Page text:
The First Ten Pages
In a previous blog, I wrote about compelling characters. I wrote about an action that your hero must do within in the first ten pages of a script to help make him/her more relatable and likeable. This is one of many things that must take place in a spec script in order to keep a reader interested. If they read past the first ten pages, you’re more likely to get a ‘recommend’ on the script. That means those higher up, the ones that foot the bill for your movie, will have a better chance of reading your script. If that happens, you’ve got a better chance of getting paid! And isn’t that why we write? Well, yea, there’s that whole self-therapeutic thing, but the main reason is to get paid!
I have created a list of five (5) things that you must have in those first ten pages to get your spec script past the reader. This is not an exhaustive list, just the top five things that I believe are the most important. Let’s call them… Folden’s Fundamental Five! Let’s count them down.
5) Likable/Relatable Protagonist – This is what Blake Snyder calls the “Save the Cat” moment. Many movies take this literally and actually have the character save a cat. The audience melts, and an audible “Awwww” can be heard throughout the theater. Without being literal, this is a scene in which our hero does something that makes us like him/her. It can be catching a baby that’s tossed from a burning building. It can be helping a little old lady take her groceries to her car. It can even be something as simple as playing a quick game of catch with the neighbor boy. As long as it makes the audience think, “Gee, he’s a swell guy.”
4) Worthy Opponent – This can be a person, a group of people, nature, or even our hero himself. This is what builds the conflict in your story. Without it, all you have is a boring slice of life narrative. What makes an opponent worthy? He/she must be stronger than your protagonist. He must challenge the hero! This is what forces your character to grow and change. Without change, your story will fall flat. After all, what’s the purpose of telling the story if your hero learns nothing from his adventure? The opponent must be stronger than your hero, but not too strong, just strong enough to make the hero become stronger. The hero always has to win the battle, not always the war (can you say sequel?), but definitely the battle.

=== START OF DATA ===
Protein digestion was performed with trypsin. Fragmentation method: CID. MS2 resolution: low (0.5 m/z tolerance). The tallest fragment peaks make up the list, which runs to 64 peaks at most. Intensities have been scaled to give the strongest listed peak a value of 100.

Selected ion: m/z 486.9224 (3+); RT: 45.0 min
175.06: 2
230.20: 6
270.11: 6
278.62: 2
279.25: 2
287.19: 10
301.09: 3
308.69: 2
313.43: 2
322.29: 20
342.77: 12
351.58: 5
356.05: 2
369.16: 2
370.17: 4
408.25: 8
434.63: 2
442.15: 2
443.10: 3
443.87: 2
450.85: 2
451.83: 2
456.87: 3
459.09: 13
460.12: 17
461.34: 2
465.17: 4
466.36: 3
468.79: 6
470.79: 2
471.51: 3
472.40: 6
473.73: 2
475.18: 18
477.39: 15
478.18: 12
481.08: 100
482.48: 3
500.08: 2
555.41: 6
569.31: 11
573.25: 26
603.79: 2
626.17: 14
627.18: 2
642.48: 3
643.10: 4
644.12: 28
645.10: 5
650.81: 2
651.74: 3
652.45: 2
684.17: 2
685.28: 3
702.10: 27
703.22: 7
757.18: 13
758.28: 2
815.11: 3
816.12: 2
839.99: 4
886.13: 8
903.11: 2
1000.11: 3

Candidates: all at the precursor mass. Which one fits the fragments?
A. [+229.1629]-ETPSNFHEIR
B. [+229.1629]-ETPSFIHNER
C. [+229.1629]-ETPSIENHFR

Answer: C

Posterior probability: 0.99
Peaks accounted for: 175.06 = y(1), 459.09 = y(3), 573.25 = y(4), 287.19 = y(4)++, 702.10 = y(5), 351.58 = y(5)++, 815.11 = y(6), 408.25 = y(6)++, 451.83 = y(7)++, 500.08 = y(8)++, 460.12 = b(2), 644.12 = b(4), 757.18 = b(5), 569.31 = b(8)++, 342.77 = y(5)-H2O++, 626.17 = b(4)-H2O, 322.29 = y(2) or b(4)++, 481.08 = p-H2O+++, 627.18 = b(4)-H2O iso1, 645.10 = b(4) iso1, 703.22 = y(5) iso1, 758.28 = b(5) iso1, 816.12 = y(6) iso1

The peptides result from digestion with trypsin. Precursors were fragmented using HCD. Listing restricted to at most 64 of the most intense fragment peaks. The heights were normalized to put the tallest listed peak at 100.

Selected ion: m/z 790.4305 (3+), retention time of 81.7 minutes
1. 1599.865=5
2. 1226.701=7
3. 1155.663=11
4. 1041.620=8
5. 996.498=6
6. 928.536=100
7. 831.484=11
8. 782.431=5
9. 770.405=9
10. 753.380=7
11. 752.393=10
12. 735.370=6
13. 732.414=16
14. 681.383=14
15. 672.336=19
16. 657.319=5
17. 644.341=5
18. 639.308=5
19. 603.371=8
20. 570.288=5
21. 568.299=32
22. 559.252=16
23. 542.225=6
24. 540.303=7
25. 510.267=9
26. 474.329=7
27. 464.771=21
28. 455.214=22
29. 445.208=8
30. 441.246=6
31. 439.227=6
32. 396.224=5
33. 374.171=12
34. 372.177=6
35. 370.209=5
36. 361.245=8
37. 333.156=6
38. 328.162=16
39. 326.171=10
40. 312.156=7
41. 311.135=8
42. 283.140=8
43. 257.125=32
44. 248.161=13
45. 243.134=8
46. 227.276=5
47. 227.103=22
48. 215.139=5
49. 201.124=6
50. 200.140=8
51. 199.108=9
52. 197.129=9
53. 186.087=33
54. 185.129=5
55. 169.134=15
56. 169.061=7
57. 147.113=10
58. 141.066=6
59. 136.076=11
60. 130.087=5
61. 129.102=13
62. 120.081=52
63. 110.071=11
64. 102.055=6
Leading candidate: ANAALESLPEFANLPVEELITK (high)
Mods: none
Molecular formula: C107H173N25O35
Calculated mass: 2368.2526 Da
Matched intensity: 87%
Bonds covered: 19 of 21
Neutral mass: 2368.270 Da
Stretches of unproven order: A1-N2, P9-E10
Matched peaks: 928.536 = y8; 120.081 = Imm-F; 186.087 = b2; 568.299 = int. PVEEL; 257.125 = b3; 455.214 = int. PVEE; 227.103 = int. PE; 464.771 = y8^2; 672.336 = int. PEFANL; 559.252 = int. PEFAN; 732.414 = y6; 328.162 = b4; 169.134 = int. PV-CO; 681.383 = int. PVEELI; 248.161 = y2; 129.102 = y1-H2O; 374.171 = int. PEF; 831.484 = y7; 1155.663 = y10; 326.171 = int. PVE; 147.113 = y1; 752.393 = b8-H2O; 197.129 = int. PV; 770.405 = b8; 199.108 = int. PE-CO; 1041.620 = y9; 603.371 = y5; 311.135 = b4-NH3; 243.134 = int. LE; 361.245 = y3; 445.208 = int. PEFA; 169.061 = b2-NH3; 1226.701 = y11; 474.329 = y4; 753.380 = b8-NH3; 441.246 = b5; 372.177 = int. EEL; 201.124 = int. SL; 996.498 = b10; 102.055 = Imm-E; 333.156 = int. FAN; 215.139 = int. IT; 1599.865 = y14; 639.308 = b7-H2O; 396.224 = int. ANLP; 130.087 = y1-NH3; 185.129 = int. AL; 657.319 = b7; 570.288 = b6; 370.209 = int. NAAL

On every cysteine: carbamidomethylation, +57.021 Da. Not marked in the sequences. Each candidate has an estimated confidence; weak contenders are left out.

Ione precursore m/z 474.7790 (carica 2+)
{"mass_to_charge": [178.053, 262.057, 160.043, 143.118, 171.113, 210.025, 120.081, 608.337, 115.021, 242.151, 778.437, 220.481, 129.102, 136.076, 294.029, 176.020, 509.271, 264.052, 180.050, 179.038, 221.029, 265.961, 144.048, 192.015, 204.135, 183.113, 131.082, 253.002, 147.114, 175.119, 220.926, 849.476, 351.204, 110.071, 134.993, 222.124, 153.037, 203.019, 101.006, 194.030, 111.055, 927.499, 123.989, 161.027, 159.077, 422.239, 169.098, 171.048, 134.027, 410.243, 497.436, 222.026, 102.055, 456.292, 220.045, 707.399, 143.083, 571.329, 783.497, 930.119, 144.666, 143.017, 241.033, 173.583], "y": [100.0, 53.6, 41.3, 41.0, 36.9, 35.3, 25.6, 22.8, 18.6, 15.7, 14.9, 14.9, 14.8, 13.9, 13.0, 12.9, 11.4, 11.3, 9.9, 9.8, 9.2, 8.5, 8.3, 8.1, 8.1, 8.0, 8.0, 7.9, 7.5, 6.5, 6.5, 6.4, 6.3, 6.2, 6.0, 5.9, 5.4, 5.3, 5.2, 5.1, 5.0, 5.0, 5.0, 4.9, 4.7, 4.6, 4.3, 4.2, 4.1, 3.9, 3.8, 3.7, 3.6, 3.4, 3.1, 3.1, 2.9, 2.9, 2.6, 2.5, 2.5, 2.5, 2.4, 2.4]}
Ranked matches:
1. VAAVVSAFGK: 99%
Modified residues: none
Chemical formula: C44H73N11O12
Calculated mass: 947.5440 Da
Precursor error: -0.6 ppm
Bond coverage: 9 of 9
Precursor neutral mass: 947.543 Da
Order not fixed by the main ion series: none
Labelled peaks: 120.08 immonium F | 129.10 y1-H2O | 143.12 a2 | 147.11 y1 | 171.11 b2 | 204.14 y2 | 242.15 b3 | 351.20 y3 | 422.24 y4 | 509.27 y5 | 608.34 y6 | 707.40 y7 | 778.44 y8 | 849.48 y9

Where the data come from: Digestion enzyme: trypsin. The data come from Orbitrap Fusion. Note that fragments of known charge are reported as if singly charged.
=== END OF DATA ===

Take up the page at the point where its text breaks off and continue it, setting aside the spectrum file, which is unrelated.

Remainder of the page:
3) A Strong Want – Your protagonist will always voice what he wants, “I want the moon!” But it’s not always what they need. What he needs is a loving family, someone to make him feel special and loved, “He’s so fluffy!” It’s only while journeying down that path towards what he wants that he discovers what he needs. I’m not saying that your hero always needs love. Some heroes may need independence, or acceptance. The point is that he should find it while reaching for what he thinks he wants, and that want should be present within the first ten pages.
2) Unwilling Protagonist – The hero’s life is not what he wants it to be. He wants something more. Unfortunately that want leads him into an adverse situation. Sure, eventually it will get him where he needs to be, but he doesn’t know that. He is being forced in a direction that he believes to be contradictory to what he wants. If it isn’t, then what’s the point? If he is pushed toward something that he believes he wants, then where is the conflict? Without conflict you don’t have a story. He needs to fight it before eventually accepting The Call. Yes! The Call! The number one thing you need in the first ten pages.
1) The Call – This is the life changing moment in the hero’s story. This is the catalyst that changes everything. The Inciting Incident! This is the moment of decision. Once he steps over that threshold, there’s no coming back. At least not without being a changed man. This is the happening that begins your story, the whole reason for the hero’s existence within the story. Without The Call there is nowhere for your character to go and if your character goes nowhere, then your story will surely follow.
Again, these aren’t the only things that need to be in the first ten pages, but they are my top five. If I see these in the first ten pages, there’s a very strong chance that I will continue reading. There is one thing that will get your script tossed aside quicker than anything else: formatting. Improper formatting will get your script turned away before the reader even starts to read it. Make sure your script is properly formatted. Get this book by Dave Trottier to learn everything you need to know.